Why were wolves domesticated?

We don't know when dogs were domesticated, and there isn't really a consensus on where they were domesticated, but what about the answer to why they were kept as pets? If you guessed, "No one can really agree on why humans domesticated dogs in the first place either," you would be correct.


Much like the other hotly-debated topics of when and where, researchers have a few theories that they feel may explain why, although none have been confirmed. One theory supposes that humans kept wolf puppies as their own and gradually domesticated them over time, but how they captured puppies from wild, aggressive wolves (who would likely not hesitate to defend their litters from what would be considered a competitor — humans) and kept these creatures among them is tough to explain.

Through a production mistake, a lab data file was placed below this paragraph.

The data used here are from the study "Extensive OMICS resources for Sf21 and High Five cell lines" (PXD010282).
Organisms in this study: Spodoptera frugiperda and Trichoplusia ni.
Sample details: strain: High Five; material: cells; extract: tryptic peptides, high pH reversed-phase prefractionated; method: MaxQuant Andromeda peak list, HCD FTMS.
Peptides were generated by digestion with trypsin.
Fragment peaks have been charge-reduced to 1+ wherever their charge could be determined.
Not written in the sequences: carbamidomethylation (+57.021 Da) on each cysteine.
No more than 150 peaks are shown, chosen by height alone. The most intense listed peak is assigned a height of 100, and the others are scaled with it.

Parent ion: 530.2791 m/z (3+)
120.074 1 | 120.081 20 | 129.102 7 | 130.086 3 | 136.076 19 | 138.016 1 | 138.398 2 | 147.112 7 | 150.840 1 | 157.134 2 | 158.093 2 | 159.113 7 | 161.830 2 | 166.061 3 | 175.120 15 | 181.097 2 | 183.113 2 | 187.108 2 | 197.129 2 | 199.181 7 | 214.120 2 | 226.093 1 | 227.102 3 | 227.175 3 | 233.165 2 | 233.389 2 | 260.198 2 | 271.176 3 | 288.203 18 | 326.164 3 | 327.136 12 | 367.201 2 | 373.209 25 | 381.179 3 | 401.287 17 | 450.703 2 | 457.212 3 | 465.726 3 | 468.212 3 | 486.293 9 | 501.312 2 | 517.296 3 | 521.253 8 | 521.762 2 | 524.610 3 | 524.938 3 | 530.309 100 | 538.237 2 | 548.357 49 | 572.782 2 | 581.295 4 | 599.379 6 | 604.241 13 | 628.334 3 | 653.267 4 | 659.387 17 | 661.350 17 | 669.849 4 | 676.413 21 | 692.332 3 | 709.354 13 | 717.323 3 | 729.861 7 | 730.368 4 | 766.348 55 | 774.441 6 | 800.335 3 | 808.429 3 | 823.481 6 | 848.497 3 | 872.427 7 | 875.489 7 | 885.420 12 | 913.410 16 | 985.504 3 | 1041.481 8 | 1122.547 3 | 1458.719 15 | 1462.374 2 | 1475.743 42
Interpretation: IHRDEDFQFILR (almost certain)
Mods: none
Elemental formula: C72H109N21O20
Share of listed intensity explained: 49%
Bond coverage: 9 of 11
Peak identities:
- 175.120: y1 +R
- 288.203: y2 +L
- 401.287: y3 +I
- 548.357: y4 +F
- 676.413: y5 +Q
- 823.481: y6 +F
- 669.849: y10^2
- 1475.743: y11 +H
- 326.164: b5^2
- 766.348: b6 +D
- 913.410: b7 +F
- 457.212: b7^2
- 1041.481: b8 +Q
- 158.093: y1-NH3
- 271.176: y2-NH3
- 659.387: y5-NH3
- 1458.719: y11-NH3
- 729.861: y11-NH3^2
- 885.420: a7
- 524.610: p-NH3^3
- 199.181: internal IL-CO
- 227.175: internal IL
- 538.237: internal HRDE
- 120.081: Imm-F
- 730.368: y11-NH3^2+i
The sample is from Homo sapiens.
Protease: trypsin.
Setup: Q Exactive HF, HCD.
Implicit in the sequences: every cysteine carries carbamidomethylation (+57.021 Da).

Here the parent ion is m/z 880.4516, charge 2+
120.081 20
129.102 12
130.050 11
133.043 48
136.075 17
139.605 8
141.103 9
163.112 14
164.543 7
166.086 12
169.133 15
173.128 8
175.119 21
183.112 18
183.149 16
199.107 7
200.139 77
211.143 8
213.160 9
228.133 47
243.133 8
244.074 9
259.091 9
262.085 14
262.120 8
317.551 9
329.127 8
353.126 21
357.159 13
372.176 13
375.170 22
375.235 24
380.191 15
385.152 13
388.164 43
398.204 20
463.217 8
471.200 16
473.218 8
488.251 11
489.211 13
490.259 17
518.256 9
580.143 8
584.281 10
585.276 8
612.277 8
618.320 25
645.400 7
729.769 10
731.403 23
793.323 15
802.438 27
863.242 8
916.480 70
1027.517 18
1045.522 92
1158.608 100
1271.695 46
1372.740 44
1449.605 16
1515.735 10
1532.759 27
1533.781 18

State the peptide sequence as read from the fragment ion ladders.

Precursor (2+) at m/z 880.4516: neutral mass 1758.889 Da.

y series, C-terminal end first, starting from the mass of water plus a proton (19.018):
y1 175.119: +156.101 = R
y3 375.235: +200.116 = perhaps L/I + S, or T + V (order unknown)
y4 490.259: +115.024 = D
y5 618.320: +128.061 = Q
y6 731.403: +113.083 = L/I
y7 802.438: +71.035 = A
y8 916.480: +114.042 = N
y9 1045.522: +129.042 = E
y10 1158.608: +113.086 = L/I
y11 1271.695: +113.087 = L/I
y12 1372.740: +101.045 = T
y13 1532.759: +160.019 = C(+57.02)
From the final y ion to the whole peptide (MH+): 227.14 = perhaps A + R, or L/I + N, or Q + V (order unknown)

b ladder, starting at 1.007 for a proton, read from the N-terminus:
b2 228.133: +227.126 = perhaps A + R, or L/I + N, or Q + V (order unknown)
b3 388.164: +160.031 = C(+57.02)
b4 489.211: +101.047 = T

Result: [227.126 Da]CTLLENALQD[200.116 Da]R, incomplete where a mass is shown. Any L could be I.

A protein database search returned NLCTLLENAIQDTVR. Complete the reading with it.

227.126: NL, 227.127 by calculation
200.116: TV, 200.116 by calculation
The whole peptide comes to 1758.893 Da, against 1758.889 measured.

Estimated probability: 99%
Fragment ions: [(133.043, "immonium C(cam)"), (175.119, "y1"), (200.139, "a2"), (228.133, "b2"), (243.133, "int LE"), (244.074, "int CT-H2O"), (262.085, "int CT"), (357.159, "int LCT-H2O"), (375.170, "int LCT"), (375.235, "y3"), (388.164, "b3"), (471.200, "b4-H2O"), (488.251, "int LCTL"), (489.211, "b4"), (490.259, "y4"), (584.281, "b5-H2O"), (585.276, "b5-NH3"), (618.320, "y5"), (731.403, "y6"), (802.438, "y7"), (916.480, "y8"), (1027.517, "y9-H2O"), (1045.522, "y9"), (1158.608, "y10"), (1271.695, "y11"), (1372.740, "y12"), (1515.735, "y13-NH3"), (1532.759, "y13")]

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Another more widely accepted theory is that some wolves essentially "self-domesticated." The idea behind this theory is that friendlier and less aggressive wolves stayed closer to roaming groups of humans, who may have given or awarded these future-dogs with food. Much easier than hunting large game in packs, sometimes over the course of weeks, these more social wolves would have ultimately benefited from their less-timid dispositions, and may have even chosen to stick closer to people for their easy accessibility to food, fire, and safety. In return, these early dogs may have offered humans protection from other environmental threats, and may have served as a sort of alarm system, who would alert their people of impending intruders, or possibly just offered a head's up if anything within the encampment was out of the ordinary. We can speculate and imagine scenarios all day, but the truth is that we may never really know what this early relationship looked like.